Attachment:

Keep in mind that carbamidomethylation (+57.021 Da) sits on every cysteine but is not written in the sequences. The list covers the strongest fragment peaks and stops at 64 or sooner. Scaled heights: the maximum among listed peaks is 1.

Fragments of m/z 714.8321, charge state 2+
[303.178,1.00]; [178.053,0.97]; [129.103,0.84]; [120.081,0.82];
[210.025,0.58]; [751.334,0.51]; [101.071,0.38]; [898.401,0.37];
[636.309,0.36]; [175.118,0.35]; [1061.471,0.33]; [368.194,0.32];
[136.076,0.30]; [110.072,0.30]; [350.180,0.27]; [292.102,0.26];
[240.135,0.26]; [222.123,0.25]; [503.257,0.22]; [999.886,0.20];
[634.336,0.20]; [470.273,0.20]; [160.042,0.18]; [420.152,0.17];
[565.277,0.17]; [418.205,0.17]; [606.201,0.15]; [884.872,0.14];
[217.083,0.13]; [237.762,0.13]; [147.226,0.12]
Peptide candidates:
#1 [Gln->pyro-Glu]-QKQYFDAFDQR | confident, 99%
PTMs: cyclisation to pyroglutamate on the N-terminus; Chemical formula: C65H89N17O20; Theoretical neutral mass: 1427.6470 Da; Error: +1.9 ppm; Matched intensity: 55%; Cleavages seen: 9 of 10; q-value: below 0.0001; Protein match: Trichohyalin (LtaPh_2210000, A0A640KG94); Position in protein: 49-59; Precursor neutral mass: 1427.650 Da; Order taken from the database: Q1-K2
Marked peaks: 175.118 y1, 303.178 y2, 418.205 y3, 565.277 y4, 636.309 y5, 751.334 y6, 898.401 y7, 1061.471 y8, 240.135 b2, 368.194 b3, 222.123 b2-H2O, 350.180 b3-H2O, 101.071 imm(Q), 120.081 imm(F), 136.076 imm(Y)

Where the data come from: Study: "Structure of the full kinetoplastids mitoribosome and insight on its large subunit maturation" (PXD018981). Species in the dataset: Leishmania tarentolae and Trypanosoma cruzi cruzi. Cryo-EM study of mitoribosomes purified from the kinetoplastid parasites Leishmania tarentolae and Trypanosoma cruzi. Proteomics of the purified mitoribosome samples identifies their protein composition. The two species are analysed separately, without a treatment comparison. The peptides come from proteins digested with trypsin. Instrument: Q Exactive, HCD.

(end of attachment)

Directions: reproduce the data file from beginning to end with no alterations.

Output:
Keep in mind that carbamidomethylation (+57.021 Da) sits on every cysteine but is not written in the sequences. The list covers the strongest fragment peaks and stops at 64 or sooner. Scaled heights: the maximum among listed peaks is 1.

Fragments of m/z 714.8321, charge state 2+
[303.178,1.00]; [178.053,0.97]; [129.103,0.84]; [120.081,0.82];
[210.025,0.58]; [751.334,0.51]; [101.071,0.38]; [898.401,0.37];
[636.309,0.36]; [175.118,0.35]; [1061.471,0.33]; [368.194,0.32];
[136.076,0.30]; [110.072,0.30]; [350.180,0.27]; [292.102,0.26];
[240.135,0.26]; [222.123,0.25]; [503.257,0.22]; [999.886,0.20];
[634.336,0.20]; [470.273,0.20]; [160.042,0.18]; [420.152,0.17];
[565.277,0.17]; [418.205,0.17]; [606.201,0.15]; [884.872,0.14];
[217.083,0.13]; [237.762,0.13]; [147.226,0.12]
Peptide candidates:
#1 [Gln->pyro-Glu]-QKQYFDAFDQR | confident, 99%
PTMs: cyclisation to pyroglutamate on the N-terminus; Chemical formula: C65H89N17O20; Theoretical neutral mass: 1427.6470 Da; Error: +1.9 ppm; Matched intensity: 55%; Cleavages seen: 9 of 10; q-value: below 0.0001; Protein match: Trichohyalin (LtaPh_2210000, A0A640KG94); Position in protein: 49-59; Precursor neutral mass: 1427.650 Da; Order taken from the database: Q1-K2
Marked peaks: 175.118 y1, 303.178 y2, 418.205 y3, 565.277 y4, 636.309 y5, 751.334 y6, 898.401 y7, 1061.471 y8, 240.135 b2, 368.194 b3, 222.123 b2-H2O, 350.180 b3-H2O, 101.071 imm(Q), 120.081 imm(F), 136.076 imm(Y)

Where the data come from: Study: "Structure of the full kinetoplastids mitoribosome and insight on its large subunit maturation" (PXD018981). Species in the dataset: Leishmania tarentolae and Trypanosoma cruzi cruzi. Cryo-EM study of mitoribosomes purified from the kinetoplastid parasites Leishmania tarentolae and Trypanosoma cruzi. Proteomics of the purified mitoribosome samples identifies their protein composition. The two species are analysed separately, without a treatment comparison. The peptides come from proteins digested with trypsin. Instrument: Q Exactive, HCD.